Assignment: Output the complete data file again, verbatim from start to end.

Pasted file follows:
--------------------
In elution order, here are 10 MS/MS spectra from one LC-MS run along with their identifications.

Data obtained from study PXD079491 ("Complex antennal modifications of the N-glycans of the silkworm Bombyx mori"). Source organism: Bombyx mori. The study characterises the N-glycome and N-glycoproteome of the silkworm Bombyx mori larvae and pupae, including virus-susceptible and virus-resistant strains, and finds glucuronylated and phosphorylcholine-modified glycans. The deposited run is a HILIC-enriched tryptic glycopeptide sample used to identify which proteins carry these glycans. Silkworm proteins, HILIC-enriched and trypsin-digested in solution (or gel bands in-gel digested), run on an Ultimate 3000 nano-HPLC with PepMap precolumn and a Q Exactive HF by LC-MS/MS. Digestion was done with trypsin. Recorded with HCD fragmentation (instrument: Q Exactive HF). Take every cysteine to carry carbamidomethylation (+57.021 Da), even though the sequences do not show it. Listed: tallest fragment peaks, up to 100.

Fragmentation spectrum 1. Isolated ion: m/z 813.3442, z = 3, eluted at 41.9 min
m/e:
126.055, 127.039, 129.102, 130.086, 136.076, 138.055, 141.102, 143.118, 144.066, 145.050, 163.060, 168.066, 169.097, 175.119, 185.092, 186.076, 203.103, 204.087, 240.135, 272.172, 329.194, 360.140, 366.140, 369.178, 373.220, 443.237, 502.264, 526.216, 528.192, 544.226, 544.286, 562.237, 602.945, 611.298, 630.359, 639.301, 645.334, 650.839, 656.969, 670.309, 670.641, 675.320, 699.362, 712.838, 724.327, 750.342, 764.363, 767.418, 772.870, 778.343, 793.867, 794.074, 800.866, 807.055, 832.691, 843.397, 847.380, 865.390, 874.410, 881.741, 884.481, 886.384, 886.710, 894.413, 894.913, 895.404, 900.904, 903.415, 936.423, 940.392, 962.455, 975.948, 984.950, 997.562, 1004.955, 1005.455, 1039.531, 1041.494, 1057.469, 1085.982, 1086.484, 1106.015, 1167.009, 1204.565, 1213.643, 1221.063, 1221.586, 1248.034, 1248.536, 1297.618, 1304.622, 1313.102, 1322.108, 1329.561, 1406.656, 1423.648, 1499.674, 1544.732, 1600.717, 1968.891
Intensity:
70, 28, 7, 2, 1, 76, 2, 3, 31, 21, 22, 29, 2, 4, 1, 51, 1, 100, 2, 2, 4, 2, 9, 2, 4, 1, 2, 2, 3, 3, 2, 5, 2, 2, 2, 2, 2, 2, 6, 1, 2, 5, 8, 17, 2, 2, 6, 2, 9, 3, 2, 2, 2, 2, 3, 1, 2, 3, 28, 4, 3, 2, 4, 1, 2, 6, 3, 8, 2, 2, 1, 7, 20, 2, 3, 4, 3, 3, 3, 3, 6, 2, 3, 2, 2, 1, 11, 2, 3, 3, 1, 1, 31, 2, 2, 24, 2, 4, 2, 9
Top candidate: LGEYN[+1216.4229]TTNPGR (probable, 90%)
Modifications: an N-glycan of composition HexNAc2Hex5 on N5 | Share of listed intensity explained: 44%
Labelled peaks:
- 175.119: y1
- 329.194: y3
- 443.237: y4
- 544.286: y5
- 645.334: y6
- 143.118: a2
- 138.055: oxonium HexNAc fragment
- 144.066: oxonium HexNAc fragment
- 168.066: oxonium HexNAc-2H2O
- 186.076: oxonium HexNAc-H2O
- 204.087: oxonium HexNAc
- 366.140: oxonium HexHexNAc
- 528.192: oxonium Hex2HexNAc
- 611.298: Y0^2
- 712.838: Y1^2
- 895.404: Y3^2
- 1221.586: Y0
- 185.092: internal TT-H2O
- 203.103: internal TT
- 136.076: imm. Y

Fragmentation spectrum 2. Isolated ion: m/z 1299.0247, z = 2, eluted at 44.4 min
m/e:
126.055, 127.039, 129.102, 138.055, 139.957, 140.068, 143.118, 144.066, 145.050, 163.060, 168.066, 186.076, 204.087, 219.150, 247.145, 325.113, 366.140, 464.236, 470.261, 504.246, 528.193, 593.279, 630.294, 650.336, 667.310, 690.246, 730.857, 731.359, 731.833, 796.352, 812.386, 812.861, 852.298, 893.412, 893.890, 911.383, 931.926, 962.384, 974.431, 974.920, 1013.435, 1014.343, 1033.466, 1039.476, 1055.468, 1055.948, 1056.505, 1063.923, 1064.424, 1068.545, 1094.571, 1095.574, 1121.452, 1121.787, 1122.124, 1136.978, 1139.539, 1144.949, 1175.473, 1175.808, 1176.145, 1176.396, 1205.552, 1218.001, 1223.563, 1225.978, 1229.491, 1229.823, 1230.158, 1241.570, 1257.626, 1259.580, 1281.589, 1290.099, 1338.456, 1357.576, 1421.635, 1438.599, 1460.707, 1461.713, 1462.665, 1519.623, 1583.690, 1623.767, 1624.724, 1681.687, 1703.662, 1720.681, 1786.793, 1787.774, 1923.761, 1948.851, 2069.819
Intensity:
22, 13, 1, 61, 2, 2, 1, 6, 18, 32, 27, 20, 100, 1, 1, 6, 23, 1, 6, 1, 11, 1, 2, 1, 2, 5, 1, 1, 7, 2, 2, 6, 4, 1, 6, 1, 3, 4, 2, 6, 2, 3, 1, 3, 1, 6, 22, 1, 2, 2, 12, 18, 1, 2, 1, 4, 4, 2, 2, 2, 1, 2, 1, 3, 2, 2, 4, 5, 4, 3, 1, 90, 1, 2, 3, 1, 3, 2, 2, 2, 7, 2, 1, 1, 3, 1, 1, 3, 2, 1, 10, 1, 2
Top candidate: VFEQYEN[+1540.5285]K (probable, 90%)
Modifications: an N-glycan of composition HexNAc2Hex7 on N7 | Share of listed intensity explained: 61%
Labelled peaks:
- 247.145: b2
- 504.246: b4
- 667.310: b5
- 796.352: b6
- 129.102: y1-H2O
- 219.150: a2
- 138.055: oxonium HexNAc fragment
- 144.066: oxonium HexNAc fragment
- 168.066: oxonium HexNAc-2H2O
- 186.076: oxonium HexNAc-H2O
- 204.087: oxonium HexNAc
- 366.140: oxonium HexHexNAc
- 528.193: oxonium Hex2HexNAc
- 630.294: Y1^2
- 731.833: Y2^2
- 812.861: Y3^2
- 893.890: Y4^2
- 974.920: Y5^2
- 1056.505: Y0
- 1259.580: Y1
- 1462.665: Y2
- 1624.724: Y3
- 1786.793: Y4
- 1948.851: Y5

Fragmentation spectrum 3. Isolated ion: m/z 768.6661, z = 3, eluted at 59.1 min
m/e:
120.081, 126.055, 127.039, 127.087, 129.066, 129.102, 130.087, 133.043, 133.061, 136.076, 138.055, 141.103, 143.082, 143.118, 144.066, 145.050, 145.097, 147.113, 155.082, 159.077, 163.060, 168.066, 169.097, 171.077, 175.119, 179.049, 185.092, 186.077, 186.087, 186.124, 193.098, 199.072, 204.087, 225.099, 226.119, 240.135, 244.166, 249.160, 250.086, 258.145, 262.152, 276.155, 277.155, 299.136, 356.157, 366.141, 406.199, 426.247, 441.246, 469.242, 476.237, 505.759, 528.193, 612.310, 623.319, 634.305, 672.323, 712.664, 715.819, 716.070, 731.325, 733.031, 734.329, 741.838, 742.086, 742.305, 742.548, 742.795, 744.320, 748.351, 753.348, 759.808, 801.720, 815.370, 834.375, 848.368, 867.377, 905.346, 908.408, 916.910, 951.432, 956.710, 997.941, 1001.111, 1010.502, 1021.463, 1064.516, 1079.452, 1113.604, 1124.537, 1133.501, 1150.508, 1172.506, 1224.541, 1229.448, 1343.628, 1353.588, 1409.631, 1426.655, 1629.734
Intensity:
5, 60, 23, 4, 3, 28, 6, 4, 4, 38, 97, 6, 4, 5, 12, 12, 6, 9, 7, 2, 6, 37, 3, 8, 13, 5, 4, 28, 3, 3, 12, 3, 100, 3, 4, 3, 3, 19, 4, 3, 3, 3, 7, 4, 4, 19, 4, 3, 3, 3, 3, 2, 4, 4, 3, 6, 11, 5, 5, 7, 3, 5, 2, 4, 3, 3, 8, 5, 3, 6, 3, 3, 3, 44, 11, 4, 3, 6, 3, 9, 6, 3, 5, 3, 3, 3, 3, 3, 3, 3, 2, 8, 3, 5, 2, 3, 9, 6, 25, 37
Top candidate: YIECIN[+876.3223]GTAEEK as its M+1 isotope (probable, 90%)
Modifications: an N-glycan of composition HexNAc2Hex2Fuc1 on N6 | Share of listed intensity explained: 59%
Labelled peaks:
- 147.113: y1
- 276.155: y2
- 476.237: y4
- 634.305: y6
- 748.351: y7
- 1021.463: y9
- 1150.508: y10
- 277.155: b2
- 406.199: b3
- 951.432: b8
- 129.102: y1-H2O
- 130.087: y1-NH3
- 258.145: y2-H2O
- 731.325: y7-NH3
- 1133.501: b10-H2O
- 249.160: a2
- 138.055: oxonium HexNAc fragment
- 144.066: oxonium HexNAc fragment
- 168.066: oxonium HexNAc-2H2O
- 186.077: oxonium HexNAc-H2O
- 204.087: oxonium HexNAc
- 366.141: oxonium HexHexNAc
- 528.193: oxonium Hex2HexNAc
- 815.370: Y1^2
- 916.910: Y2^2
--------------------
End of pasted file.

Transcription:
In elution order, here are 10 MS/MS spectra from one LC-MS run along with their identifications.

Data obtained from study PXD079491 ("Complex antennal modifications of the N-glycans of the silkworm Bombyx mori"). Source organism: Bombyx mori. The study characterises the N-glycome and N-glycoproteome of the silkworm Bombyx mori larvae and pupae, including virus-susceptible and virus-resistant strains, and finds glucuronylated and phosphorylcholine-modified glycans. The deposited run is a HILIC-enriched tryptic glycopeptide sample used to identify which proteins carry these glycans. Silkworm proteins, HILIC-enriched and trypsin-digested in solution (or gel bands in-gel digested), run on an Ultimate 3000 nano-HPLC with PepMap precolumn and a Q Exactive HF by LC-MS/MS. Digestion was done with trypsin. Recorded with HCD fragmentation (instrument: Q Exactive HF). Take every cysteine to carry carbamidomethylation (+57.021 Da), even though the sequences do not show it. Listed: tallest fragment peaks, up to 100.

Fragmentation spectrum 1. Isolated ion: m/z 813.3442, z = 3, eluted at 41.9 min
m/e:
126.055, 127.039, 129.102, 130.086, 136.076, 138.055, 141.102, 143.118, 144.066, 145.050, 163.060, 168.066, 169.097, 175.119, 185.092, 186.076, 203.103, 204.087, 240.135, 272.172, 329.194, 360.140, 366.140, 369.178, 373.220, 443.237, 502.264, 526.216, 528.192, 544.226, 544.286, 562.237, 602.945, 611.298, 630.359, 639.301, 645.334, 650.839, 656.969, 670.309, 670.641, 675.320, 699.362, 712.838, 724.327, 750.342, 764.363, 767.418, 772.870, 778.343, 793.867, 794.074, 800.866, 807.055, 832.691, 843.397, 847.380, 865.390, 874.410, 881.741, 884.481, 886.384, 886.710, 894.413, 894.913, 895.404, 900.904, 903.415, 936.423, 940.392, 962.455, 975.948, 984.950, 997.562, 1004.955, 1005.455, 1039.531, 1041.494, 1057.469, 1085.982, 1086.484, 1106.015, 1167.009, 1204.565, 1213.643, 1221.063, 1221.586, 1248.034, 1248.536, 1297.618, 1304.622, 1313.102, 1322.108, 1329.561, 1406.656, 1423.648, 1499.674, 1544.732, 1600.717, 1968.891
Intensity:
70, 28, 7, 2, 1, 76, 2, 3, 31, 21, 22, 29, 2, 4, 1, 51, 1, 100, 2, 2, 4, 2, 9, 2, 4, 1, 2, 2, 3, 3, 2, 5, 2, 2, 2, 2, 2, 2, 6, 1, 2, 5, 8, 17, 2, 2, 6, 2, 9, 3, 2, 2, 2, 2, 3, 1, 2, 3, 28, 4, 3, 2, 4, 1, 2, 6, 3, 8, 2, 2, 1, 7, 20, 2, 3, 4, 3, 3, 3, 3, 6, 2, 3, 2, 2, 1, 11, 2, 3, 3, 1, 1, 31, 2, 2, 24, 2, 4, 2, 9
Top candidate: LGEYN[+1216.4229]TTNPGR (probable, 90%)
Modifications: an N-glycan of composition HexNAc2Hex5 on N5 | Share of listed intensity explained: 44%
Labelled peaks:
- 175.119: y1
- 329.194: y3
- 443.237: y4
- 544.286: y5
- 645.334: y6
- 143.118: a2
- 138.055: oxonium HexNAc fragment
- 144.066: oxonium HexNAc fragment
- 168.066: oxonium HexNAc-2H2O
- 186.076: oxonium HexNAc-H2O
- 204.087: oxonium HexNAc
- 366.140: oxonium HexHexNAc
- 528.192: oxonium Hex2HexNAc
- 611.298: Y0^2
- 712.838: Y1^2
- 895.404: Y3^2
- 1221.586: Y0
- 185.092: internal TT-H2O
- 203.103: internal TT
- 136.076: imm. Y

Fragmentation spectrum 2. Isolated ion: m/z 1299.0247, z = 2, eluted at 44.4 min
m/e:
126.055, 127.039, 129.102, 138.055, 139.957, 140.068, 143.118, 144.066, 145.050, 163.060, 168.066, 186.076, 204.087, 219.150, 247.145, 325.113, 366.140, 464.236, 470.261, 504.246, 528.193, 593.279, 630.294, 650.336, 667.310, 690.246, 730.857, 731.359, 731.833, 796.352, 812.386, 812.861, 852.298, 893.412, 893.890, 911.383, 931.926, 962.384, 974.431, 974.920, 1013.435, 1014.343, 1033.466, 1039.476, 1055.468, 1055.948, 1056.505, 1063.923, 1064.424, 1068.545, 1094.571, 1095.574, 1121.452, 1121.787, 1122.124, 1136.978, 1139.539, 1144.949, 1175.473, 1175.808, 1176.145, 1176.396, 1205.552, 1218.001, 1223.563, 1225.978, 1229.491, 1229.823, 1230.158, 1241.570, 1257.626, 1259.580, 1281.589, 1290.099, 1338.456, 1357.576, 1421.635, 1438.599, 1460.707, 1461.713, 1462.665, 1519.623, 1583.690, 1623.767, 1624.724, 1681.687, 1703.662, 1720.681, 1786.793, 1787.774, 1923.761, 1948.851, 2069.819
Intensity:
22, 13, 1, 61, 2, 2, 1, 6, 18, 32, 27, 20, 100, 1, 1, 6, 23, 1, 6, 1, 11, 1, 2, 1, 2, 5, 1, 1, 7, 2, 2, 6, 4, 1, 6, 1, 3, 4, 2, 6, 2, 3, 1, 3, 1, 6, 22, 1, 2, 2, 12, 18, 1, 2, 1, 4, 4, 2, 2, 2, 1, 2, 1, 3, 2, 2, 4, 5, 4, 3, 1, 90, 1, 2, 3, 1, 3, 2, 2, 2, 7, 2, 1, 1, 3, 1, 1, 3, 2, 1, 10, 1, 2
Top candidate: VFEQYEN[+1540.5285]K (probable, 90%)
Modifications: an N-glycan of composition HexNAc2Hex7 on N7 | Share of listed intensity explained: 61%
Labelled peaks:
- 247.145: b2
- 504.246: b4
- 667.310: b5
- 796.352: b6
- 129.102: y1-H2O
- 219.150: a2
- 138.055: oxonium HexNAc fragment
- 144.066: oxonium HexNAc fragment
- 168.066: oxonium HexNAc-2H2O
- 186.076: oxonium HexNAc-H2O
- 204.087: oxonium HexNAc
- 366.140: oxonium HexHexNAc
- 528.193: oxonium Hex2HexNAc
- 630.294: Y1^2
- 731.833: Y2^2
- 812.861: Y3^2
- 893.890: Y4^2
- 974.920: Y5^2
- 1056.505: Y0
- 1259.580: Y1
- 1462.665: Y2
- 1624.724: Y3
- 1786.793: Y4
- 1948.851: Y5

Fragmentation spectrum 3. Isolated ion: m/z 768.6661, z = 3, eluted at 59.1 min
m/e:
120.081, 126.055, 127.039, 127.087, 129.066, 129.102, 130.087, 133.043, 133.061, 136.076, 138.055, 141.103, 143.082, 143.118, 144.066, 145.050, 145.097, 147.113, 155.082, 159.077, 163.060, 168.066, 169.097, 171.077, 175.119, 179.049, 185.092, 186.077, 186.087, 186.124, 193.098, 199.072, 204.087, 225.099, 226.119, 240.135, 244.166, 249.160, 250.086, 258.145, 262.152, 276.155, 277.155, 299.136, 356.157, 366.141, 406.199, 426.247, 441.246, 469.242, 476.237, 505.759, 528.193, 612.310, 623.319, 634.305, 672.323, 712.664, 715.819, 716.070, 731.325, 733.031, 734.329, 741.838, 742.086, 742.305, 742.548, 742.795, 744.320, 748.351, 753.348, 759.808, 801.720, 815.370, 834.375, 848.368, 867.377, 905.346, 908.408, 916.910, 951.432, 956.710, 997.941, 1001.111, 1010.502, 1021.463, 1064.516, 1079.452, 1113.604, 1124.537, 1133.501, 1150.508, 1172.506, 1224.541, 1229.448, 1343.628, 1353.588, 1409.631, 1426.655, 1629.734
Intensity:
5, 60, 23, 4, 3, 28, 6, 4, 4, 38, 97, 6, 4, 5, 12, 12, 6, 9, 7, 2, 6, 37, 3, 8, 13, 5, 4, 28, 3, 3, 12, 3, 100, 3, 4, 3, 3, 19, 4, 3, 3, 3, 7, 4, 4, 19, 4, 3, 3, 3, 3, 2, 4, 4, 3, 6, 11, 5, 5, 7, 3, 5, 2, 4, 3, 3, 8, 5, 3, 6, 3, 3, 3, 44, 11, 4, 3, 6, 3, 9, 6, 3, 5, 3, 3, 3, 3, 3, 3, 3, 2, 8, 3, 5, 2, 3, 9, 6, 25, 37
Top candidate: YIECIN[+876.3223]GTAEEK as its M+1 isotope (probable, 90%)
Modifications: an N-glycan of composition HexNAc2Hex2Fuc1 on N6 | Share of listed intensity explained: 59%
Labelled peaks:
- 147.113: y1
- 276.155: y2
- 476.237: y4
- 634.305: y6
- 748.351: y7
- 1021.463: y9
- 1150.508: y10
- 277.155: b2
- 406.199: b3
- 951.432: b8
- 129.102: y1-H2O
- 130.087: y1-NH3
- 258.145: y2-H2O
- 731.325: y7-NH3
- 1133.501: b10-H2O
- 249.160: a2
- 138.055: oxonium HexNAc fragment
- 144.066: oxonium HexNAc fragment
- 168.066: oxonium HexNAc-2H2O
- 186.077: oxonium HexNAc-H2O
- 204.087: oxonium HexNAc
- 366.141: oxonium HexHexNAc
- 528.193: oxonium Hex2HexNAc
- 815.370: Y1^2
- 916.910: Y2^2